No this is not about a brave soldier who whilst on guard duty fought off single-handed a hoard of invaders, although it is the story of a battle. The Sentry is in fact a field by the church, originally it was called the Sanctuary Field, time and Devonshire dialect have since produced ‘Sentry’. In his book of field names, Field, 1989, p.196, confirms that there is a similar name at Widecombe-in-the-Moor and that the name ‘Sentry’ refers to ‘Sanctuary Field‘ ,meaning one that adjoins a churchyard. The Moretonhampstead Sanctuary Field was at one time a glebe field which meant it belonged to the church and was one that all incomes made from it went to the local rector.
George Friend, 1994, pp. 14-15, tales the story of how for centuries the Sentry had been used by the folk of Moretonhampstead as a recreational field and a merry time was had by all. That is until 1837 when the then rector one William Courtenay Clack decided there was profit to be had from the field. Accordingly he pointed out to the villagers that in effect the field was church property and even more important under his jurisdiction. In that light the rector announced that he intended to take a crop of hay off the field and that the children who played there were no longer welcome.
It did not take long for the village to rally together and in no time an ‘action committee was formed. Amongst their ranks were three esteemed solicitors and one farmer all who took on the fight for their traditional rights to use the field. Then just as things were hotting up William Courtenay Clack poured more ‘oil’ onto the burning flames by blocking up some of the footpaths that traversed across ‘The Sentry’. The result of this action soon came to fruition on the following Sunday. The first thing he noticed was that the church bells were not summoning the faithful in their normal way, they were in fact silent. This was because the bell ringers had boycotted the belfry, not only were the men bell ringers but many of them also belonged to the local cricket team who were now without a pitch to play on. Just before the service began the rector noticed that the choir stalls were devoid of ‘singests’ and the pews were woefully empty as well. It appears that nearly the whole of Moretonhampstead had voted with their feet and deserted the church.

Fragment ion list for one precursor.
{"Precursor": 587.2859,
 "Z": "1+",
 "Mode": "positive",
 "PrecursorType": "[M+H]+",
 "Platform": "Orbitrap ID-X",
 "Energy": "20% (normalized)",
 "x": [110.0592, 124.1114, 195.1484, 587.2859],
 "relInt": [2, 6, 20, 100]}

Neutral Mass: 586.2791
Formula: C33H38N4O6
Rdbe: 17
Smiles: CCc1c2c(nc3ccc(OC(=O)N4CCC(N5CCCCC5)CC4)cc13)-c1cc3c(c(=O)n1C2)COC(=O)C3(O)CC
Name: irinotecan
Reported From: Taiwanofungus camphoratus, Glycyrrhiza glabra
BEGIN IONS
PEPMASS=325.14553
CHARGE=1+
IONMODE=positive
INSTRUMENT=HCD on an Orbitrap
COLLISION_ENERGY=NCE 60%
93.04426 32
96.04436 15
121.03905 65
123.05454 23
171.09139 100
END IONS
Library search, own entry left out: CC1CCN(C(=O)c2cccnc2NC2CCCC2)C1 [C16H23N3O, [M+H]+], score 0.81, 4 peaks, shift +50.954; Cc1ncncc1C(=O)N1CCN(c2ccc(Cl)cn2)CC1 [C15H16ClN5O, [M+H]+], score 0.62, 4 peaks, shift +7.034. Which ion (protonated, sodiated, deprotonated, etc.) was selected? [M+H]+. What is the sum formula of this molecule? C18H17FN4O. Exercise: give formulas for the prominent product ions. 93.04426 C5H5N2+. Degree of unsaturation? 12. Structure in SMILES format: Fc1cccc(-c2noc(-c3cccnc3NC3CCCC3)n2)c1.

An old postcard showing the Sentry Field.
After about a month it was deemed that the situation should be resolved and so the Earl of Devon, who was a patron of the church, summoned all the parties to attend a meeting at the White Hart Inn. The outcome of the meeting was that the people of Moretonhampstead had the recreational use of the field re-instated and as a bonus the Earl offered to install some seats at his own expense. It did not take long for the town to return to normal, on Sunday mornings the moorland air was filled with the peal of bells and Sunday afternoons it was alive with the sound of leather against willow.
There is a saying that, “history repeats itself”, and this story is no exception as in 1907, Stanley Dawes Dewey, the latest rector erected a barbed wire fence around the field because, in his opinion, he should not have to provide his parishioners with a recreational field to the detriment of his own pocket. This there was an official Parish Council to take on the battle and they soon took the matter to the Newton Abbot Rural District Council. It was requested that the council took action under the Barbed Wire Act of 1893 which basically made it illegal to obstruct a right of way with barbed wire.
Field, J 1989 English Field Names, Sutton Publishing, Gloucester.
Friend, G. 1994 Memories of Moretonhampstead, Devon Books, Tiverton.